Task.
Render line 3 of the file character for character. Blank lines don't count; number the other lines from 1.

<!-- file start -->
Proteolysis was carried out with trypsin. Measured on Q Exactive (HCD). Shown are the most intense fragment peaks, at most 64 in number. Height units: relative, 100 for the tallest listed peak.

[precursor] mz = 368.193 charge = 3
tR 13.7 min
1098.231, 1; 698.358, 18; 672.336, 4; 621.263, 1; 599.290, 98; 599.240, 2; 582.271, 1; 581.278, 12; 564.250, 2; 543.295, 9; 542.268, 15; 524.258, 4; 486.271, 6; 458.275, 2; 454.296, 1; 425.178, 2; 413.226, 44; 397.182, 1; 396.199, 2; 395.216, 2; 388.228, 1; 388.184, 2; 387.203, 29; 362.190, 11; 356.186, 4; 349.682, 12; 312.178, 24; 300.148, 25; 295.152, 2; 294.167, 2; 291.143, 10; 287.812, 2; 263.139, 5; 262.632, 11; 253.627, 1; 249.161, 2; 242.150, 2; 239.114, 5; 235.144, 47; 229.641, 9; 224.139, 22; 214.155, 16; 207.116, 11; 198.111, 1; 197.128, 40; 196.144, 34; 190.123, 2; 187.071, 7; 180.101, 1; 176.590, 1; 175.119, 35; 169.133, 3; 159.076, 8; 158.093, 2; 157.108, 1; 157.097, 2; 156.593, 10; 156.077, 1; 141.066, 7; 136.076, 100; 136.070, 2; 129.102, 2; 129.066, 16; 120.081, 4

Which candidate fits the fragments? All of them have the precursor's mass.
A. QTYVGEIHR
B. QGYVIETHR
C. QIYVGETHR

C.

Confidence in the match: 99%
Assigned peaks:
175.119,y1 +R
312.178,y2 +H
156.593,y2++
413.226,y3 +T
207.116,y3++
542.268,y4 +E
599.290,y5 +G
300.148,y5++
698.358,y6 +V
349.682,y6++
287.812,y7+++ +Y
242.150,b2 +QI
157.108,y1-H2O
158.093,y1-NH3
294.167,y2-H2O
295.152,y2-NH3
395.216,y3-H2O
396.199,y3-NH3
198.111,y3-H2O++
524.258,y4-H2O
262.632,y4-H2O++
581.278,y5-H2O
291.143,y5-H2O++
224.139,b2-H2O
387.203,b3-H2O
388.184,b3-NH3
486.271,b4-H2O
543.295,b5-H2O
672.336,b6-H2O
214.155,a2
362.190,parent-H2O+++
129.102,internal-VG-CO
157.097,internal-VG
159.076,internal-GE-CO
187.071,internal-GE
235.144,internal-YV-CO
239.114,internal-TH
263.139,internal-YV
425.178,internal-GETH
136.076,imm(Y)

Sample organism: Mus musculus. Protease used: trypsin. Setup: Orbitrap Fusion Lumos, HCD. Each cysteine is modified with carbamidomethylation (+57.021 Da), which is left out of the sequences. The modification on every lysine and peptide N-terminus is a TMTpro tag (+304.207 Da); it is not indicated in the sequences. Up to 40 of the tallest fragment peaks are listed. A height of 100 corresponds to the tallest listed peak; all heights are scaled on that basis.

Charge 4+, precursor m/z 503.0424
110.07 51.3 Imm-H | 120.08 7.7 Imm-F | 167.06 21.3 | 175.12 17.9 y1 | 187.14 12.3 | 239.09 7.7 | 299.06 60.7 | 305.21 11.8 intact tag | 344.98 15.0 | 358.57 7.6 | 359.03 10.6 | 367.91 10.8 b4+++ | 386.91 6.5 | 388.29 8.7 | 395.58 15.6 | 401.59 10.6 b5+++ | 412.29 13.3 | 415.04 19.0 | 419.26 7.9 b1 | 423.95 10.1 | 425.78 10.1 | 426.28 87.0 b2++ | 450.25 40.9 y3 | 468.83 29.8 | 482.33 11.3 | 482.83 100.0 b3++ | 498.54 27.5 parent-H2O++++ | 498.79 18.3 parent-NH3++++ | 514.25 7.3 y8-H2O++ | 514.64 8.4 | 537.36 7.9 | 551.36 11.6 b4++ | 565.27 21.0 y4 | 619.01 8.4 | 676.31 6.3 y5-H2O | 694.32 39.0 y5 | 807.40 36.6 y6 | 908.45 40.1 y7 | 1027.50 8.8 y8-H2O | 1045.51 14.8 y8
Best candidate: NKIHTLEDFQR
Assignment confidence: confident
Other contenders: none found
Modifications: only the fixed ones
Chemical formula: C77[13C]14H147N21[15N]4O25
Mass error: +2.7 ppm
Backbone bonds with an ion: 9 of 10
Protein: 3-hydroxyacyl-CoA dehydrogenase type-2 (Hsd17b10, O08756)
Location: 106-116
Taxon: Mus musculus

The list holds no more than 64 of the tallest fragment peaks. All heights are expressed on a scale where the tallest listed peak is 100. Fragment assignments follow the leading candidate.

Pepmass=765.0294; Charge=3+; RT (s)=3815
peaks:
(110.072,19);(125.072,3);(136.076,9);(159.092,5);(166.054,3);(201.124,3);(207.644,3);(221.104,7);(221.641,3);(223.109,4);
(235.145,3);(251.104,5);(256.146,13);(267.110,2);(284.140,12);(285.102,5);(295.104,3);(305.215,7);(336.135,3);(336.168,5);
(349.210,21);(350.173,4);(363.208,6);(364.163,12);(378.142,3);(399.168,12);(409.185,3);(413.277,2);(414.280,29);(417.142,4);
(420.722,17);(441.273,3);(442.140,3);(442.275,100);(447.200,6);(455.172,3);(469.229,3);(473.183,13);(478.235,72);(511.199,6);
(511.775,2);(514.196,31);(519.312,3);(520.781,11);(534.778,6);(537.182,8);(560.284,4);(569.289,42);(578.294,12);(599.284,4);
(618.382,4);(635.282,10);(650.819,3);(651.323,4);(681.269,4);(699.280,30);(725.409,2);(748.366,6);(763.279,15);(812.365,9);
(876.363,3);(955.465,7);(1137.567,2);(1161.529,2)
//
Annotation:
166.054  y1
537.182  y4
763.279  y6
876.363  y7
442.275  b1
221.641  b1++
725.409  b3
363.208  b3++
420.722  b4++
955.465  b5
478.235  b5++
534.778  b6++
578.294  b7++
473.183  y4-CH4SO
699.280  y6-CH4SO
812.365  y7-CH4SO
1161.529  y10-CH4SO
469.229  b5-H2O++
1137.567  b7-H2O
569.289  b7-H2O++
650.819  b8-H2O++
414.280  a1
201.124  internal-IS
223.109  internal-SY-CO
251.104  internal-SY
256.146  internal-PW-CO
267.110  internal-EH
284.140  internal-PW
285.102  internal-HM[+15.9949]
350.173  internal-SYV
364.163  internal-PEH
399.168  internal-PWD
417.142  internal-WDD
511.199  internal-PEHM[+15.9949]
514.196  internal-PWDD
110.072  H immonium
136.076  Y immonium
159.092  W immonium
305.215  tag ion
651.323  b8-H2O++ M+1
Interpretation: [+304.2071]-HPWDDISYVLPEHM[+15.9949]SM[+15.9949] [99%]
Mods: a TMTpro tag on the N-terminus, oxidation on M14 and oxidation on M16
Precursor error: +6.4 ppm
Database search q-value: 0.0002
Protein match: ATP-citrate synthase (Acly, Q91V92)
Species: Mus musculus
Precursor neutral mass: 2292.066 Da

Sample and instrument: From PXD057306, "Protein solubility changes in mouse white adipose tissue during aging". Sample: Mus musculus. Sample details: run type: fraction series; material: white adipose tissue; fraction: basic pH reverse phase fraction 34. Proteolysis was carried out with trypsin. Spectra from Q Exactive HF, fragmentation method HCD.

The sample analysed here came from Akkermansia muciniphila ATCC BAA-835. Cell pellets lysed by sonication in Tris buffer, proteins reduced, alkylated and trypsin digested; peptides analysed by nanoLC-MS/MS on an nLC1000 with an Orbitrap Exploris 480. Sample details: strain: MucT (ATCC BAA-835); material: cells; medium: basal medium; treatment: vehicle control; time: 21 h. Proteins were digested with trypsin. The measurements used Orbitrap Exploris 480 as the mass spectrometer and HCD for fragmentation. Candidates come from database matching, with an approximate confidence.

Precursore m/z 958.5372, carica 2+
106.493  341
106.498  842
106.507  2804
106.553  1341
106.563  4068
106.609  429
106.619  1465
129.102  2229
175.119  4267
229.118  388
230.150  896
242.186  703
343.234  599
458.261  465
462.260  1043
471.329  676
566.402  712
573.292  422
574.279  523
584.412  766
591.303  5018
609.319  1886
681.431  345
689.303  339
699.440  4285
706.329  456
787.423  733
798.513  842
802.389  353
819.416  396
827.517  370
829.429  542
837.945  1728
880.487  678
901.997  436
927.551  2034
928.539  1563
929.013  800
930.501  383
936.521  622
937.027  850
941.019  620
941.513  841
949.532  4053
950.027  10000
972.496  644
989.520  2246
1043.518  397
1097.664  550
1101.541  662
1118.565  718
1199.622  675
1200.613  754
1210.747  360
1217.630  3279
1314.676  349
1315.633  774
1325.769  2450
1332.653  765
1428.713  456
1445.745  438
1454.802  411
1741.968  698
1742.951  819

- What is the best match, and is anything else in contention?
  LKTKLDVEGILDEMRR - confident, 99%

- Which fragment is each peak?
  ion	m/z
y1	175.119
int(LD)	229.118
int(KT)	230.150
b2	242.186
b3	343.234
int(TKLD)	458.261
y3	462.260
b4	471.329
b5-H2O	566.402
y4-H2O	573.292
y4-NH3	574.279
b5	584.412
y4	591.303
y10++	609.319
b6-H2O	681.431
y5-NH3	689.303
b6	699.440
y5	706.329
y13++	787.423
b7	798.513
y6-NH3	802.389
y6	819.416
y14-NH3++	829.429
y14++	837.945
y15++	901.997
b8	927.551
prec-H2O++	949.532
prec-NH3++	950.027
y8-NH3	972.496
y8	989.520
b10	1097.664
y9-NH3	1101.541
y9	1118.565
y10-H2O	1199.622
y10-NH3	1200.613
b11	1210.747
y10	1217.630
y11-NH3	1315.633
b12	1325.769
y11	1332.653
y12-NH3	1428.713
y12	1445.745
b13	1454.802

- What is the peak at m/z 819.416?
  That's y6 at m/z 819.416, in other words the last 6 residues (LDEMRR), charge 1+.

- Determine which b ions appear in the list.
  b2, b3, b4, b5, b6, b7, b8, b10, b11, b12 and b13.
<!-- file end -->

tR 13.7 min